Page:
6 Things To Know About The Roswell UFO Incident

One of the most well-known urban legends of the 20th century? The widely reported UFO incident at Roswell, New Mexico. What started as the reported crash-landing of an unidentified object eventually led to an alleged cover-up and the birth of a supernatural story that’s been accounted many different ways and reinvented a small southwestern town into an enclave for alien enthusiasts. In the four-part series Expedition Unknown: Hunt for Extraterrestrials, Josh Gates investigates the mysterious event in New Mexico and even goes behind the scenes at the hangar where the wreckage is reported to have been briefly stored. While there is still so much that is unknown about the incident, here are six (mostly) irrefutable things to know about what happened in Roswell 70 years ago.

It Started with a Flying Object

In the summer of 1947, a flying object crashed near Roswell. Some observers reported seeing what appeared to be a flying disc, but the U.S. military released a statement to the press assuring the public that it was a weather balloon that crashed to Earth in early July. But William Brazel, a supervisor on the grounds where an object crashed outside of Roswell, said he gathered up the debris from the crash, which had crashed in June, not early July as the press statement had said.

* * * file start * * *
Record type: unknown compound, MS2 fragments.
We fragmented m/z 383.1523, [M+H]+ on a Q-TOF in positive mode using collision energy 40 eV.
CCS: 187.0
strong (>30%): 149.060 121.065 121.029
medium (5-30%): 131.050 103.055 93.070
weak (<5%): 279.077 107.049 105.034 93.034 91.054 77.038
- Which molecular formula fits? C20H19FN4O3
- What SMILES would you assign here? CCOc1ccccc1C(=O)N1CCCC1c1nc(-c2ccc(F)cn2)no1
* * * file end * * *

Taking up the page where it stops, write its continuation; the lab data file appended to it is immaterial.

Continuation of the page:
There IS Evidence of Some Kind of Wreckage

The wreckage that Brazel the supervisor collected was about 5 pounds total, and included rubber; sticks; tough, glossy paper with a few letters printed on it; lightweight metals; fiber-optic cables; and tape. In 1947, many of these materials didn’t look like anything anyone had ever seen before. When Brazel called the town sheriff, Air Force personnel arrived to gather the materials. Some people in the area believed that the wreckage was from an alien spacecraft and that alien bodies were removed from the site to be studied, either at Area 51 in Nevada or in Roswell. After the military press release claimed the object as a rogue weather balloon, the story didn’t surface in national media again until a few decades later.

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